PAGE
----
A majority of bankruptcy claims can be traced back to medical debt. Whether it was from medical bills piling up after an accident, surgery, or something else, many individuals filing for bankruptcy can trace back some of their debt to medical issues. For individuals interested in filing for Chapter 13 bankruptcy, it’s critical to understand what happens to medical bills during and after this filing.
If you are considering filing for bankruptcy, you need a dedicated attorney to work with you to promptly get the best possible results. Contact the experienced Missouri bankruptcy attorneys at Licata Bankruptcy Firm to get started.
What Type of Debt is Medical Debt?
Medical debt is considered unsecured debt. This type of debt in a Chapter 13 bankruptcy is defined as any debt that is not backed by collateral. Other examples of unsecured debt include credit card debt and personal loans.
Secured debts, like mortgages, car loans, purchase-money security interests, and tax liens, take priority over unsecured debts in a Chapter 13 bankruptcy. This means that secured creditors are paid back before unsecured creditors. However, unsecured creditors still have a chance to get paid back through the repayment plan.
Chapter 13 Repayment Plans and Medical Debt
A Chapter 13 bankruptcy repayment plan is a payment plan that the bankruptcy court oversees. The debtor makes payments to the trustee who then distributes the payments to the creditors.
Unsecured creditors are paid back a percentage of the disposable income depending on the priority of the debt. Priority debts typically include back taxes, child support, and alimony.
A repayment plan typically lasts for three to five years and at the end of the plan, any remaining unsecured debt is discharged. This means that the debtor is no longer responsible for paying back the debt, including medical debt.
After Filing for Chapter 13 Bankruptcy
After filing for Chapter 13 bankruptcy, an automatic stay will be put on a person’s debts. This means that creditors cannot try to collect on the debts someone owes. The automatic stay will last for the duration of the bankruptcy case.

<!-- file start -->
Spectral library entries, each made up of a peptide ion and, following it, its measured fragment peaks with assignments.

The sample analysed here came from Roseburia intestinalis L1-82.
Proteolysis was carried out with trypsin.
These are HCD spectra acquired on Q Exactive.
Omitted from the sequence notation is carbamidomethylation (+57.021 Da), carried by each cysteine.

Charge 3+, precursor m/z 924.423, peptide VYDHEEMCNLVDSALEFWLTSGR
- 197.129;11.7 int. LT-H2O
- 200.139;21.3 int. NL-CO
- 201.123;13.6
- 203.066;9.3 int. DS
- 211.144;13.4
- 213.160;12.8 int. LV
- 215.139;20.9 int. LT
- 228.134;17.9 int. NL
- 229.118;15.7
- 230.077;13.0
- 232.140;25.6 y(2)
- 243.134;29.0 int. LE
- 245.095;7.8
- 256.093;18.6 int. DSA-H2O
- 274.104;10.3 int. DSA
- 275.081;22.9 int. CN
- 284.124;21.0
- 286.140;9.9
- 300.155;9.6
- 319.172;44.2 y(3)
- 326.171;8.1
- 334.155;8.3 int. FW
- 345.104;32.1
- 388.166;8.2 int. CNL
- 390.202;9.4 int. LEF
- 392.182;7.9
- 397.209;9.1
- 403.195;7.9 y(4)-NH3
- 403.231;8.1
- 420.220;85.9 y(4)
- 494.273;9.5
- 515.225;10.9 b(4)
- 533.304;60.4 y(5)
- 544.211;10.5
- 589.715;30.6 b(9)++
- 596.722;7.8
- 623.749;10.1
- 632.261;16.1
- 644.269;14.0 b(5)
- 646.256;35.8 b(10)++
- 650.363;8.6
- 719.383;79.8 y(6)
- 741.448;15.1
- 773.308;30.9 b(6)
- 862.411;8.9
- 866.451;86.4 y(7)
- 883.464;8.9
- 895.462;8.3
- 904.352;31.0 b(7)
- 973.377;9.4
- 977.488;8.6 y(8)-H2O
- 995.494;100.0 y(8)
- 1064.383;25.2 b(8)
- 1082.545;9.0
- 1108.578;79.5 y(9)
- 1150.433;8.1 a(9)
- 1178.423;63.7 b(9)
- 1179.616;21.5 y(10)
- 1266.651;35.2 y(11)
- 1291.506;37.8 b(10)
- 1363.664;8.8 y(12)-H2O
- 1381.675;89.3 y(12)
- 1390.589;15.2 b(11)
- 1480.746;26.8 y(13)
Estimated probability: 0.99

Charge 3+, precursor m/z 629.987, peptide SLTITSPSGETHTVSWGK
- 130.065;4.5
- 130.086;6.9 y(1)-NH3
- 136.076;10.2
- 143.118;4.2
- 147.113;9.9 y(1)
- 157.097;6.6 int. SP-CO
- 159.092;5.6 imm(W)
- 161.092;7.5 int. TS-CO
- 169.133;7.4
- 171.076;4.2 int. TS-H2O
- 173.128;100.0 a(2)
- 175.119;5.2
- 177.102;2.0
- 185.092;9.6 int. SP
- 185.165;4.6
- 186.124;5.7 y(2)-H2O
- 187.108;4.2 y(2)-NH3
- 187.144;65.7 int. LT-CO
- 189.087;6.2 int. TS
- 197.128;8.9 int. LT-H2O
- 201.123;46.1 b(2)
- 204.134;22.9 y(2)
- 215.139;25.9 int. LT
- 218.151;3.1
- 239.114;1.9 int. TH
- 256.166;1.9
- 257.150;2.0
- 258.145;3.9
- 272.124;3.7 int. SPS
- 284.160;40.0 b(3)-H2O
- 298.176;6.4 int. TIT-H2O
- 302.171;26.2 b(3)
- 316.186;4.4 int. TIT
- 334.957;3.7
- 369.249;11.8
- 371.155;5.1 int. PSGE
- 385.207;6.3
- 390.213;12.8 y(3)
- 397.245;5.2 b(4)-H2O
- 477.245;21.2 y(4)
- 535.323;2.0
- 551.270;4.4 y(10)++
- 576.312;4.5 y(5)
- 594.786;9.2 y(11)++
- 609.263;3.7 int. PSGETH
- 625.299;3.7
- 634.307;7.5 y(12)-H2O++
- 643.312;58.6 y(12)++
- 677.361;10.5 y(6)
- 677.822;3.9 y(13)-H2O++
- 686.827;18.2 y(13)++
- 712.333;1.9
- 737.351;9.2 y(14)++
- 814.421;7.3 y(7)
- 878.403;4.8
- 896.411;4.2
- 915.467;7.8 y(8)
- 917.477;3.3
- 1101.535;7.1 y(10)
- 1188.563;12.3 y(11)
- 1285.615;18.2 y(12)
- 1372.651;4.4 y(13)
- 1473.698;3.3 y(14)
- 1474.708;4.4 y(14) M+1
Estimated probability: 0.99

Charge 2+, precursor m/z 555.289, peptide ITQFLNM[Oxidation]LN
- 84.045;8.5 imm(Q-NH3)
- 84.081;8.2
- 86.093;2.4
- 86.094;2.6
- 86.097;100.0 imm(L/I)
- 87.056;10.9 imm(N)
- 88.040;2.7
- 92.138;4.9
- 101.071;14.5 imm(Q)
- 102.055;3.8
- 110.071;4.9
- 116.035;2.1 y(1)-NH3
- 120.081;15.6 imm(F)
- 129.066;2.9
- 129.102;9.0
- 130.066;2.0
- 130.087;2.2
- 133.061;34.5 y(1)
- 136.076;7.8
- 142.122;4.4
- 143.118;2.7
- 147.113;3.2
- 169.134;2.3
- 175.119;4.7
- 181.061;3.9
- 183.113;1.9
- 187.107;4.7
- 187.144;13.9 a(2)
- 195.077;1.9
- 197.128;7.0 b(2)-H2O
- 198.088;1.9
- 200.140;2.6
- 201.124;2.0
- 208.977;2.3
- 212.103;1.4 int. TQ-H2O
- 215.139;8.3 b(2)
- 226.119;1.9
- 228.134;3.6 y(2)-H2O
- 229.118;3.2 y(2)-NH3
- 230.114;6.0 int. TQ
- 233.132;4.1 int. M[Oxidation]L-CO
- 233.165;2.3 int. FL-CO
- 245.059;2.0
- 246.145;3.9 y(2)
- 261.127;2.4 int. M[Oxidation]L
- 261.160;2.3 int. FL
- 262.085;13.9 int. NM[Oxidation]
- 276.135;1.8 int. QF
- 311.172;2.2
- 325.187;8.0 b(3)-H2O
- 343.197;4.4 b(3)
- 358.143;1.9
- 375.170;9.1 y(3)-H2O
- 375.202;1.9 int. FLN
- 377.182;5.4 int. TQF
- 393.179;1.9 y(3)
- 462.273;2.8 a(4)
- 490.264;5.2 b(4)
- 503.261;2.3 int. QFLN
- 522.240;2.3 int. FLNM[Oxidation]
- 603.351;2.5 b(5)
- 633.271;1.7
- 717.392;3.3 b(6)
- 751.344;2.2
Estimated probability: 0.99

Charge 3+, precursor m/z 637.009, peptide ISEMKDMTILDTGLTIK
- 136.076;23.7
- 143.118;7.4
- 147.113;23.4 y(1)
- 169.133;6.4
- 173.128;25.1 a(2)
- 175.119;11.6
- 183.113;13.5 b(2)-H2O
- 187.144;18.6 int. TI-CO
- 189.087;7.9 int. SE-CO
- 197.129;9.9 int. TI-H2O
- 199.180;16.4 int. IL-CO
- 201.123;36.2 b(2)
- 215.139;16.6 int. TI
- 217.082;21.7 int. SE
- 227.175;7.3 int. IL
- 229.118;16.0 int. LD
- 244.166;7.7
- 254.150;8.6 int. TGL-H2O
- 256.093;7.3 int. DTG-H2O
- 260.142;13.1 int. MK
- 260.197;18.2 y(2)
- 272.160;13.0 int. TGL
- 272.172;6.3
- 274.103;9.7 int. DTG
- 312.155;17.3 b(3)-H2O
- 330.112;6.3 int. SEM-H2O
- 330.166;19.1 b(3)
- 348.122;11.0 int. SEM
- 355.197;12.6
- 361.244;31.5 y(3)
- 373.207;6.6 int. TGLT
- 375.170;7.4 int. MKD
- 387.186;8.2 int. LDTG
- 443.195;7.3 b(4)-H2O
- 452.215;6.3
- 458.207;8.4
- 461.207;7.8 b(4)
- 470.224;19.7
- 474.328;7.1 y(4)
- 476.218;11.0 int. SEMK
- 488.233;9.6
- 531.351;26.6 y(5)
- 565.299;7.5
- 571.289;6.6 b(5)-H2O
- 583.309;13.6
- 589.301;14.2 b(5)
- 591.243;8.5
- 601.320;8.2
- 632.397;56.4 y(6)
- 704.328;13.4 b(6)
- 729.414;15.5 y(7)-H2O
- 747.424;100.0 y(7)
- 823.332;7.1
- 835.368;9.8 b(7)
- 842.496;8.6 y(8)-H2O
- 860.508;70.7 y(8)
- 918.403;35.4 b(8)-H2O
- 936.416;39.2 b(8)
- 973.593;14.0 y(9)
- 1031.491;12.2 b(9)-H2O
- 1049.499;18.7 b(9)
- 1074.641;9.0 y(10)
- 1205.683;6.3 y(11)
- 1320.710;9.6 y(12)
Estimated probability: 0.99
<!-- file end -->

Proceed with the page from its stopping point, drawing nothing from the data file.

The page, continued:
Debtors will also be required to attend a meeting of creditors, which is called a 341 hearing. At the meeting, creditors will have a chance to ask questions about the bankruptcy case. The individual will also be required to provide the trustee with certain documents, including their income tax returns and pay stubs.
After the individual and trustee have the repayment plan in place, it is up to the individual to fulfill their obligations within that plan. At the end of the repayment plan, any remaining unsecured debt will be discharged and the individual will no longer be responsible for paying it back. Therefore, some medical debts may not be paid in full if a debtor completes their required repayment plan and part of the medical debt is discharged.
Is Chapter 13 Bankruptcy Right for Me?
Chapter 13 bankruptcy may be right for you if you have a regular income source and want to keep your assets. This decision should not be made lightly, though. Speaking with an experienced bankruptcy attorney is always advised before proceeding with any bankruptcy filing.
If you are considering filing for Chapter 13 bankruptcy, you should speak with an experienced bankruptcy attorney to discuss your options and to determine if Chapter 13 bankruptcy is right for you. The Missouri bankruptcy attorneys at Licata Bankruptcy Firm can help determine which bankruptcy filing is in your best interest and get you started on the process when you’re ready. Consult with our team today by scheduling an appointment online or by phone. (417) 213-5006